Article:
When married parents welcome a child into their lives, they have joint custody of that child. Unmarried parents, however, do not necessarily have the same legal benefits, even if they are in a committed relationship. What should unmarried parents know about custody under Ohio law?
What does the law say about unmarried mothers?
When unmarried women give birth to a child in Ohio, they are automatically the child’s residential parent and have legal custody unless the court names another person. This allows mothers to make major decisions about their child’s life, including decisions about their medical treatment, their education and their religious upbringing.
What does the law say about unmarried fathers?
While unmarried mothers generally have legal custody once a child is born, the same is not true for unmarried fathers. Even if a child’s father is listed on a child’s birth certificate, unmarried fathers may need to take additional legal steps to establish paternity and protect their parental rights. These steps can include:
- An Acknowledgement of Paternity Affidavit — If a child’s unmarried parents agree on that child’s parentage, they can sign this form to establish a father’s paternity.
- Establishing paternity through a county child support enforcement agency (CSEA) — The CSEA can formally determine a child’s parentage through DNA testing.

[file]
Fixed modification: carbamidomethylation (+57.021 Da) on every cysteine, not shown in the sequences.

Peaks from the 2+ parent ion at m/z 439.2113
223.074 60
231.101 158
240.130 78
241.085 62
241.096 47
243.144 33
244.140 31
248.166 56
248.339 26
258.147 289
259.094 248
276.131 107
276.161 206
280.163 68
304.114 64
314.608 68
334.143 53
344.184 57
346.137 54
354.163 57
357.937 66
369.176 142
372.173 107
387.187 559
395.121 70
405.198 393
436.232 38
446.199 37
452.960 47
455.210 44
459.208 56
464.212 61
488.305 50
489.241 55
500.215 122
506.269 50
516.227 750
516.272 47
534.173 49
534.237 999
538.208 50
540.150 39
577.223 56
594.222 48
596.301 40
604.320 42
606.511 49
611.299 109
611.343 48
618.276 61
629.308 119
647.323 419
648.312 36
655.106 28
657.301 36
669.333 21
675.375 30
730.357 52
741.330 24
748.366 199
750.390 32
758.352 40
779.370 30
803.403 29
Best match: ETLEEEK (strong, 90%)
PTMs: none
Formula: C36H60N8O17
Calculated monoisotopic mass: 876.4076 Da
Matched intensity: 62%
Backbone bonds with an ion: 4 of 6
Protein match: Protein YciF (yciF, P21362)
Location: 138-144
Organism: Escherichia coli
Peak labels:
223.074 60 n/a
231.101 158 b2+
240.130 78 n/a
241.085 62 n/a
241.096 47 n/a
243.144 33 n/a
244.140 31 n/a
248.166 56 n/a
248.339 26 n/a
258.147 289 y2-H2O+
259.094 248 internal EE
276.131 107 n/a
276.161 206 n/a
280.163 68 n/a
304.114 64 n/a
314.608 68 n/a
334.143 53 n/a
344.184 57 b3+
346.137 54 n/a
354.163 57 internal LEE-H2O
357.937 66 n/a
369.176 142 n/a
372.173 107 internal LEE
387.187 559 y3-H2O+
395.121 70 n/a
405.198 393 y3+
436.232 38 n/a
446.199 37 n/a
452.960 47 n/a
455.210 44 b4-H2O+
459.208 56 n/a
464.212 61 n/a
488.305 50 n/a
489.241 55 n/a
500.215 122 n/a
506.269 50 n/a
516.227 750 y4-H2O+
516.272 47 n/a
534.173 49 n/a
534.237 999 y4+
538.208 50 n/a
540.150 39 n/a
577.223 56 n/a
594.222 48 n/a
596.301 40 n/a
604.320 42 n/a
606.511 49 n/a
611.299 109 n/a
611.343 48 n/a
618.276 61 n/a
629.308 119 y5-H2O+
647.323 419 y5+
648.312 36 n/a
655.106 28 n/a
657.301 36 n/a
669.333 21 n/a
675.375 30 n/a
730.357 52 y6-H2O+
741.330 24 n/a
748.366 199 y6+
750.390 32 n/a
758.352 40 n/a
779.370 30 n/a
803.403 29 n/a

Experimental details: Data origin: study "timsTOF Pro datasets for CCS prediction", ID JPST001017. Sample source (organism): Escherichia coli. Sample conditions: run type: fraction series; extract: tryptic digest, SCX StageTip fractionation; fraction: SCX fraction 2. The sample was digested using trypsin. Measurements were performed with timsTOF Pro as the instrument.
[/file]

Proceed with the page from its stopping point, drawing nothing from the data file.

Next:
- Establishing paternity by filing a complaint — Just as a local CSEA can order genetic testing to establish paternity, the court can oversee this formal process after either parent files a complaint.
If parents do not get along, establishing paternity can be an important first step for fathers who want to gain visitation or custody of that child. Once a child’s paternity is established, both parents must have equal opportunity to show the court that they are a fit parent.
Unmarried fathers hoping to protect their parental rights may also want to keep a record of their visits with their child. This can help show that they have a strong relationship with their child and that they are active, engaged parents.